March 20, 2008
Rebels run past Kent State
OMAHA, Neb.-- So much for ESPN bracketologist Joe Lunardi proclaiming the Runnin' Rebels of UNLV were no match for the Kent State men's basketball team; so much for Louisville coach Rick Pitino picking the Flashes as well.
Kent State got skunked, 71-58, in the first round of the 2008 NCAA Tournament at the Qwest Center Omaha.
While the final was only a 13-point differential, the game was never in doubt as the Flashes tied a modern day NCAA Division I record for offensive futility with just 10 points in the first half. Kent State trailed 31-10 at the break.
"We couldn't seem to buy a basket," senior forward Mike Scott said. "They weren't doing anything to sophisticated that we couldn't stop. They shot (39 percent) in the first half. We were a little too wound up for the game."
Wound up? Perhaps. These Flashes were downright atrocious.
Kent State was 5 of 24 from the field in the first period and had two stretches over seven minutes apiece where they were held scoreless.
When sophomore forward Chris Singletary spun his way to the basket and chipped in Kent State's third field goal of the game with three minutes and 53 seconds left in the first half the crowd of 17,162 erupted.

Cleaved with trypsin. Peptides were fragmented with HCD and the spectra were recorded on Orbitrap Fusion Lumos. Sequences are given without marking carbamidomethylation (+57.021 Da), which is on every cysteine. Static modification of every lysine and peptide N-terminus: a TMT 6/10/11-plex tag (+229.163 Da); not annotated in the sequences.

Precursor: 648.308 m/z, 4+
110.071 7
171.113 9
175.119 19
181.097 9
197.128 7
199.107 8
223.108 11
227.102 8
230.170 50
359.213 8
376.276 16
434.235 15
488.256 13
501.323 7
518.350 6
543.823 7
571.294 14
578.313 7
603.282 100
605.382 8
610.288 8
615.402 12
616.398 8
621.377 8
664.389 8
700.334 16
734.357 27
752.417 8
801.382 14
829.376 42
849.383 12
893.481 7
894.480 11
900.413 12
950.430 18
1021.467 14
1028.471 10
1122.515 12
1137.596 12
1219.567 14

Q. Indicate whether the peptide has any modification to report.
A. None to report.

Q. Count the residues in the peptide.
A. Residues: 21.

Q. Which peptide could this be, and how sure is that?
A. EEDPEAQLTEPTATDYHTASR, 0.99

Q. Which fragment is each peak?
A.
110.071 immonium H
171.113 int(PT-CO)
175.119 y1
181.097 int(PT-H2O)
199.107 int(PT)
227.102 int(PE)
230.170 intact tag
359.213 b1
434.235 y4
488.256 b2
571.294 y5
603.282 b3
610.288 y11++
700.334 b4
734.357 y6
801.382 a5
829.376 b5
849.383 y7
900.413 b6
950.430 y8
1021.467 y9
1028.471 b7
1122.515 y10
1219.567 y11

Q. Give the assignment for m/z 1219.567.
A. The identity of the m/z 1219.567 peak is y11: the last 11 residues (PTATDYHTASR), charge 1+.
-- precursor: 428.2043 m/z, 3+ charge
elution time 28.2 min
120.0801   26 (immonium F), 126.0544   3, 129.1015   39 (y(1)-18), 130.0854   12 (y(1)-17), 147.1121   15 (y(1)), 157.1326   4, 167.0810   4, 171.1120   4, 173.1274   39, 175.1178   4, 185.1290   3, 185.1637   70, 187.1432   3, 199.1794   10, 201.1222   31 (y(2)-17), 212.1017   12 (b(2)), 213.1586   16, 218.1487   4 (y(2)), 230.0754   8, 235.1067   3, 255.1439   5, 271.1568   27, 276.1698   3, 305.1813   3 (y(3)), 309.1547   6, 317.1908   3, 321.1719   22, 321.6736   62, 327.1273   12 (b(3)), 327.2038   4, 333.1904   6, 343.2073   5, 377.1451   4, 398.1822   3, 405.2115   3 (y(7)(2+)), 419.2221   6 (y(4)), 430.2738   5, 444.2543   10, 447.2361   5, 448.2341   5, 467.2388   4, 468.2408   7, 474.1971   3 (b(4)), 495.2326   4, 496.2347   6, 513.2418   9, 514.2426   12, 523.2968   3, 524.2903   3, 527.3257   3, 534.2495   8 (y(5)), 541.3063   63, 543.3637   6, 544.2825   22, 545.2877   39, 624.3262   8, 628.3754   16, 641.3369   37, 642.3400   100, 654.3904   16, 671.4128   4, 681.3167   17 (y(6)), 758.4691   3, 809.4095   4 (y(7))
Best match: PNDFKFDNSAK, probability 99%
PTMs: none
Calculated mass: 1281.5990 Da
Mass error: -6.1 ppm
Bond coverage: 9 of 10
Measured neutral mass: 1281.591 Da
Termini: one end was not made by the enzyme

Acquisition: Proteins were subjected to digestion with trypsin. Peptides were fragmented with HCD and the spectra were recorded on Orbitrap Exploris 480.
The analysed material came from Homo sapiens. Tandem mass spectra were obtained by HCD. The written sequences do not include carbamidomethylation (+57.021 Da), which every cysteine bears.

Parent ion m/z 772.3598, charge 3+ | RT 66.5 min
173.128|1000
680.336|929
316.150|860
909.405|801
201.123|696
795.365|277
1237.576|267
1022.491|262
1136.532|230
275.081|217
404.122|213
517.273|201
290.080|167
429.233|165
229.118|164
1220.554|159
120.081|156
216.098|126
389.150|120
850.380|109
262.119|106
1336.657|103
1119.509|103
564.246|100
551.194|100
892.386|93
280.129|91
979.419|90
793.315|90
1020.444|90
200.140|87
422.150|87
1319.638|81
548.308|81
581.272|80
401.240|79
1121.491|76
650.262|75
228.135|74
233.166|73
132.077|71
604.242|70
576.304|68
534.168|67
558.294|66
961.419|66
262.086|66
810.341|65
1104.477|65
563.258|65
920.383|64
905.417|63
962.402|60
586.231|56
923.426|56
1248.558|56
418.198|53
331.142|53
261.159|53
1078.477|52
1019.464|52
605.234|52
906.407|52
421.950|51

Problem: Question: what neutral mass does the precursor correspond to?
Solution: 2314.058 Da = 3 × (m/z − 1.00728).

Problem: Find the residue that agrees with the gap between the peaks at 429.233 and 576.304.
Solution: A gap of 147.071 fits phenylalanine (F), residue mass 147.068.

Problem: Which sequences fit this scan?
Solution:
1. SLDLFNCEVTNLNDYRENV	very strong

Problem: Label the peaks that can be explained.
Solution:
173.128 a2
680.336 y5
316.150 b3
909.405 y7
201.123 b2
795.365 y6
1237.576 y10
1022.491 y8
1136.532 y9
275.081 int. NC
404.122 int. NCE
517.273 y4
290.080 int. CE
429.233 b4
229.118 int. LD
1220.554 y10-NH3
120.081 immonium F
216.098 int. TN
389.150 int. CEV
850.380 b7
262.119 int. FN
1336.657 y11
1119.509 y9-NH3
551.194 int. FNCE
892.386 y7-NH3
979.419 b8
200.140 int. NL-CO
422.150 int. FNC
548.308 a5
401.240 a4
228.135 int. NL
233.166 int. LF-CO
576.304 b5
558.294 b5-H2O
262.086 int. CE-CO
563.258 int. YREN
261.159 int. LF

Ball control was another huge issue in the first half. Kent State had 17 of its 20 turnovers in the first half.
"The first half of basketball was just so unlike how we played all year," Kent State coach Jim Christian said. "We just came out, played with no confidence; just made silly mistake after silly mistake."
While the Flashes were slipping, UNLV was busy playing an efficient basketball game and stretching its lead to 21 by the half.
Despite a second half where Kent State outscored UNLV 48-40, the first half deficit was too much for the Flashes to surpass.
"You know Kent's a good ball club," UNLV head coach Lon Kruger said. "When they just don't quite have it going it's important to widen the lead as much as you possibly can during that time. Because once they turned it around, (it) obviously showed in the second half that the two clubs were pretty even.
"I think (if) we played 10 times, it probably would be five-five, as eight, nines (seeds) normally are, but the ability to widen the lead in the first half was obviously the difference in the ball game."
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